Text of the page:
Rust takes months or years to form on the various parts of a flooded car. It can weaken your car’s structure and affect functions like braking and shifting gears. At the first signs of rusting after your car has been flooded, work immediately to remove rust from your vehicle before it spreads out.
Check these rust-prone areas in your car:
- Screws and bolts
- Engine parts
- Fuel tank
- Brake pads
- Wheel wells
6. Slippery Brakes
After being immersed in floodwater, brakes tend to lose grip because of the loss of contact between the brake pads and the wet brake rotors. Step on the brake pedal repeatedly before you drive on. If it feels slippery, have a mechanic inspect your car brakes.
7. Contaminated Fluids
Water in the transmission, brake fluid, power steering, and coolant reservoirs can spell trouble for your car’s performance. These parts will get damaged due to corrosion and lack of lubrication. For instance, when floodwater is mixed with fuel, fuel injectors, spark plugs, and the engine will be seriously damaged.
So check your car’s fluids in the fuel filter and tank, as well as the power steering, coolant, clutch, and brake fluid reservoirs for floodwater contamination.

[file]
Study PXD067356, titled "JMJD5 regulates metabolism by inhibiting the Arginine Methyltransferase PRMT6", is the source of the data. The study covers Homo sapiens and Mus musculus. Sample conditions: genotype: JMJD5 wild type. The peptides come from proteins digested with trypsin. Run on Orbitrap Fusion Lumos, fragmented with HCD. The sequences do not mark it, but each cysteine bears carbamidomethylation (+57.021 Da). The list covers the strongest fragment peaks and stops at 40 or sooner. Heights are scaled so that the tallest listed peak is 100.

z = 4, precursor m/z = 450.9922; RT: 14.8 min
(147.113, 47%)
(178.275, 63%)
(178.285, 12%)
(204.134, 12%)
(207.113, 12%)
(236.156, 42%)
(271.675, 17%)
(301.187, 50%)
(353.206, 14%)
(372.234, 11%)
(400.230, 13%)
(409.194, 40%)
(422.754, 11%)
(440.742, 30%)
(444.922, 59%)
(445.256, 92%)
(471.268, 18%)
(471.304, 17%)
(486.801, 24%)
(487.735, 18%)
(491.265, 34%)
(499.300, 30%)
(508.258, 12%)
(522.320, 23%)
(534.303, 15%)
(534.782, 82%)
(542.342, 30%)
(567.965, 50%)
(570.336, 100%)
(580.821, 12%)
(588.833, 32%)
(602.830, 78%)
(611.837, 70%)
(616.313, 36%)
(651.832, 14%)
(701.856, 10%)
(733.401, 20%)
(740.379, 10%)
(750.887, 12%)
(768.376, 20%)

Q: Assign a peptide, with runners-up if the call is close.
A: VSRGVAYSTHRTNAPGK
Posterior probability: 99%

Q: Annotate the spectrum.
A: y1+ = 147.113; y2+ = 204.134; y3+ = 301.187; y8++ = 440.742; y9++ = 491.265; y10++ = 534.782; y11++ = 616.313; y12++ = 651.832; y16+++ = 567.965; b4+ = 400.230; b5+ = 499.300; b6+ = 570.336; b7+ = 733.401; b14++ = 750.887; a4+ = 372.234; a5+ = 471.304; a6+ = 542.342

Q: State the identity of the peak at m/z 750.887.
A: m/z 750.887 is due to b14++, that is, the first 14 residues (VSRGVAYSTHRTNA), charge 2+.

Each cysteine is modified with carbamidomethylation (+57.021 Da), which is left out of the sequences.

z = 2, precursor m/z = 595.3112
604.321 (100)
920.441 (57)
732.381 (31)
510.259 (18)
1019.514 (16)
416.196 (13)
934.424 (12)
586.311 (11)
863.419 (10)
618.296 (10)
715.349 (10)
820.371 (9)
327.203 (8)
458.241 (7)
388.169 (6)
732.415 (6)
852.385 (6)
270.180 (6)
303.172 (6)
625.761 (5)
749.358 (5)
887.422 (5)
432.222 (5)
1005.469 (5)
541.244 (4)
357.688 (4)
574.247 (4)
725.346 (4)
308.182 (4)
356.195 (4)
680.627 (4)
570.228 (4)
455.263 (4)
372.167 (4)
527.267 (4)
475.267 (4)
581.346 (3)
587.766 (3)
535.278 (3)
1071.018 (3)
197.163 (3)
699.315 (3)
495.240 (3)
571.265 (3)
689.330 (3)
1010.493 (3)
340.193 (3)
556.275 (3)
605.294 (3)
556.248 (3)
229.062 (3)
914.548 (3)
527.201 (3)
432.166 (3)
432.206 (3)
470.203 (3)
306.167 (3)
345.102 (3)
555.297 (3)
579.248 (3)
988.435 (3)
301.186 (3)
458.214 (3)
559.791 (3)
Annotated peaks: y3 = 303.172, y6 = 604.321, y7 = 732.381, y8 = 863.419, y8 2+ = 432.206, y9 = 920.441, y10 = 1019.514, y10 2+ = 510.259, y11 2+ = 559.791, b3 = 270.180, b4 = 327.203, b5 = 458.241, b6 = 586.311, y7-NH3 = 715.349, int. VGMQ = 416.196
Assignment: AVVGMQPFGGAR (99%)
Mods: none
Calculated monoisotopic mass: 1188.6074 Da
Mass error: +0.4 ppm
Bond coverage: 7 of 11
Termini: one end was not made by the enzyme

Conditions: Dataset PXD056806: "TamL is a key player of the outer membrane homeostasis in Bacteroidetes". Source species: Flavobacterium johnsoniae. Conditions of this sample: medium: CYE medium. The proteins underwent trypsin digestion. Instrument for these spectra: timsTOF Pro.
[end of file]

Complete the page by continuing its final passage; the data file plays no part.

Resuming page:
An Acts of Nature or Acts of God coverage is extremely important for car owners in the Philippines. When your ride gets flooded, you can file a claim for repair or replacement. Take photos of your flood-damaged car and talk to your insurance provider to know what kinds of repairs are included in your vehicle insurance plan. Does it include replacement of fluids and electrical parts or cleaning of the interiors? If your car insurance covers repairs for a flooded car, file your claim as early as possible.
Read more helpful articles:
- 6 Safety Tips When Driving This Rainy Season
- Typhoon in the Philippines: Tips and Reminders to Keep Your Family Safe
-  Typhoon Ulysses leaves P4.25-B damage to infrastructure –DPWH (Aguilar, Inquirer.net, 2020)
-  How to Prevent and Remove Rust on Your Car Like a Pro (Wojdyla and Schrader, Popular Mechanics, 2020)